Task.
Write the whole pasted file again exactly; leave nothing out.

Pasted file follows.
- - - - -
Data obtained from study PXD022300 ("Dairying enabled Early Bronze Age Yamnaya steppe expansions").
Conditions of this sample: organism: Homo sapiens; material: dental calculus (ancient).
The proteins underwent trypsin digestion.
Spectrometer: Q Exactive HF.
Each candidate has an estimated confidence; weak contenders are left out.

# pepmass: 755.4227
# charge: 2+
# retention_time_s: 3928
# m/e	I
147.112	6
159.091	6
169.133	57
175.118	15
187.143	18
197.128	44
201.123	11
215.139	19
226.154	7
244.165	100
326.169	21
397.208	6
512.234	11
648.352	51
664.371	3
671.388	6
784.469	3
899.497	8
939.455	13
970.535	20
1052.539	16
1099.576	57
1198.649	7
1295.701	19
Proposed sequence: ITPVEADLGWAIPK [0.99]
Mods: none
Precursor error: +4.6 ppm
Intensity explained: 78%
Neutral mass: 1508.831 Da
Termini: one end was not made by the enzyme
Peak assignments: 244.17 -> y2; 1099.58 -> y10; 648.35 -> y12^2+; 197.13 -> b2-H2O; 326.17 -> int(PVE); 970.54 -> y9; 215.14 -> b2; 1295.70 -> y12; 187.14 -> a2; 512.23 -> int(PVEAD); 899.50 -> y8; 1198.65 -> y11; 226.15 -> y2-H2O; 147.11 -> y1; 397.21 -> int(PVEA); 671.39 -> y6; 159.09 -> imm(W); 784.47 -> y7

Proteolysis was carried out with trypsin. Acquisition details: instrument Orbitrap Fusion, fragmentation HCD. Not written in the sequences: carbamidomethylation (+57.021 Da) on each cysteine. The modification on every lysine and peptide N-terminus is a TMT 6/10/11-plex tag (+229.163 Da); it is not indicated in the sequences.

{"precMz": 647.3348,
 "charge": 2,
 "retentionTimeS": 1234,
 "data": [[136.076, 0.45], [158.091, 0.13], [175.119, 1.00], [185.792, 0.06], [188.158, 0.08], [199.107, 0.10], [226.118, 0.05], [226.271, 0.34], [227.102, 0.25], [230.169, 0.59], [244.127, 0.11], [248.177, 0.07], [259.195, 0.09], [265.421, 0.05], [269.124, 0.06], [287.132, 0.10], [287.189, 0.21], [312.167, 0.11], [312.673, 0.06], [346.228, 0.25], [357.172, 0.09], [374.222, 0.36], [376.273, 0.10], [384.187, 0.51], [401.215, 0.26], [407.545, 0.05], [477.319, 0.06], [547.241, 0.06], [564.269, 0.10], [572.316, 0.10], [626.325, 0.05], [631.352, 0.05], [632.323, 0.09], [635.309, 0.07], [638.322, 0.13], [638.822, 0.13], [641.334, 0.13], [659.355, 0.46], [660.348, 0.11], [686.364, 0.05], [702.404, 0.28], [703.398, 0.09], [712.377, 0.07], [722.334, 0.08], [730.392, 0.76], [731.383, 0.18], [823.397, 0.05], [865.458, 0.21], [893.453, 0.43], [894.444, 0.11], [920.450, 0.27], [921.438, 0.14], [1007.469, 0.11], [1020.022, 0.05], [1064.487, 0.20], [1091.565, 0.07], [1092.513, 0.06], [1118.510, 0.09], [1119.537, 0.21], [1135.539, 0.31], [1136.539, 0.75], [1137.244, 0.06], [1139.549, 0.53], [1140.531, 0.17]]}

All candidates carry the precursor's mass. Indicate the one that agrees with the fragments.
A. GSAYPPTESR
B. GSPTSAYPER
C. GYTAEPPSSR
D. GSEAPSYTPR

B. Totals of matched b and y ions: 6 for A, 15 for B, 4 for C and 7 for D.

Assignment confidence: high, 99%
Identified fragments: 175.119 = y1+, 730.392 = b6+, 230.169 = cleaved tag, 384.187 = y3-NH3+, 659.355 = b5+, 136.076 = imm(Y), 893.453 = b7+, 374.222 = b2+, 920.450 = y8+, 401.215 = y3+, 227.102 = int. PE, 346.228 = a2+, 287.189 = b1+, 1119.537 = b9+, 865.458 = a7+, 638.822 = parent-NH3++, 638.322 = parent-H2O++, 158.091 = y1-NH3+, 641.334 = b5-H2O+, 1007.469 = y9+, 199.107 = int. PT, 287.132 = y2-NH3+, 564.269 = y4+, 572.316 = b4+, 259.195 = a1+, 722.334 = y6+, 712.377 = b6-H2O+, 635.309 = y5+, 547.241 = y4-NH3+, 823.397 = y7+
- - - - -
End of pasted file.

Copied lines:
Data obtained from study PXD022300 ("Dairying enabled Early Bronze Age Yamnaya steppe expansions").
Conditions of this sample: organism: Homo sapiens; material: dental calculus (ancient).
The proteins underwent trypsin digestion.
Spectrometer: Q Exactive HF.
Each candidate has an estimated confidence; weak contenders are left out.

# pepmass: 755.4227
# charge: 2+
# retention_time_s: 3928
# m/e	I
147.112	6
159.091	6
169.133	57
175.118	15
187.143	18
197.128	44
201.123	11
215.139	19
226.154	7
244.165	100
326.169	21
397.208	6
512.234	11
648.352	51
664.371	3
671.388	6
784.469	3
899.497	8
939.455	13
970.535	20
1052.539	16
1099.576	57
1198.649	7
1295.701	19
Proposed sequence: ITPVEADLGWAIPK [0.99]
Mods: none
Precursor error: +4.6 ppm
Intensity explained: 78%
Neutral mass: 1508.831 Da
Termini: one end was not made by the enzyme
Peak assignments: 244.17 -> y2; 1099.58 -> y10; 648.35 -> y12^2+; 197.13 -> b2-H2O; 326.17 -> int(PVE); 970.54 -> y9; 215.14 -> b2; 1295.70 -> y12; 187.14 -> a2; 512.23 -> int(PVEAD); 899.50 -> y8; 1198.65 -> y11; 226.15 -> y2-H2O; 147.11 -> y1; 397.21 -> int(PVEA); 671.39 -> y6; 159.09 -> imm(W); 784.47 -> y7

Proteolysis was carried out with trypsin. Acquisition details: instrument Orbitrap Fusion, fragmentation HCD. Not written in the sequences: carbamidomethylation (+57.021 Da) on each cysteine. The modification on every lysine and peptide N-terminus is a TMT 6/10/11-plex tag (+229.163 Da); it is not indicated in the sequences.

{"precMz": 647.3348,
 "charge": 2,
 "retentionTimeS": 1234,
 "data": [[136.076, 0.45], [158.091, 0.13], [175.119, 1.00], [185.792, 0.06], [188.158, 0.08], [199.107, 0.10], [226.118, 0.05], [226.271, 0.34], [227.102, 0.25], [230.169, 0.59], [244.127, 0.11], [248.177, 0.07], [259.195, 0.09], [265.421, 0.05], [269.124, 0.06], [287.132, 0.10], [287.189, 0.21], [312.167, 0.11], [312.673, 0.06], [346.228, 0.25], [357.172, 0.09], [374.222, 0.36], [376.273, 0.10], [384.187, 0.51], [401.215, 0.26], [407.545, 0.05], [477.319, 0.06], [547.241, 0.06], [564.269, 0.10], [572.316, 0.10], [626.325, 0.05], [631.352, 0.05], [632.323, 0.09], [635.309, 0.07], [638.322, 0.13], [638.822, 0.13], [641.334, 0.13], [659.355, 0.46], [660.348, 0.11], [686.364, 0.05], [702.404, 0.28], [703.398, 0.09], [712.377, 0.07], [722.334, 0.08], [730.392, 0.76], [731.383, 0.18], [823.397, 0.05], [865.458, 0.21], [893.453, 0.43], [894.444, 0.11], [920.450, 0.27], [921.438, 0.14], [1007.469, 0.11], [1020.022, 0.05], [1064.487, 0.20], [1091.565, 0.07], [1092.513, 0.06], [1118.510, 0.09], [1119.537, 0.21], [1135.539, 0.31], [1136.539, 0.75], [1137.244, 0.06], [1139.549, 0.53], [1140.531, 0.17]]}

All candidates carry the precursor's mass. Indicate the one that agrees with the fragments.
A. GSAYPPTESR
B. GSPTSAYPER
C. GYTAEPPSSR
D. GSEAPSYTPR

B. Totals of matched b and y ions: 6 for A, 15 for B, 4 for C and 7 for D.

Assignment confidence: high, 99%
Identified fragments: 175.119 = y1+, 730.392 = b6+, 230.169 = cleaved tag, 384.187 = y3-NH3+, 659.355 = b5+, 136.076 = imm(Y), 893.453 = b7+, 374.222 = b2+, 920.450 = y8+, 401.215 = y3+, 227.102 = int. PE, 346.228 = a2+, 287.189 = b1+, 1119.537 = b9+, 865.458 = a7+, 638.822 = parent-NH3++, 638.322 = parent-H2O++, 158.091 = y1-NH3+, 641.334 = b5-H2O+, 1007.469 = y9+, 199.107 = int. PT, 287.132 = y2-NH3+, 564.269 = y4+, 572.316 = b4+, 259.195 = a1+, 722.334 = y6+, 712.377 = b6-H2O+, 635.309 = y5+, 547.241 = y4-NH3+, 823.397 = y7+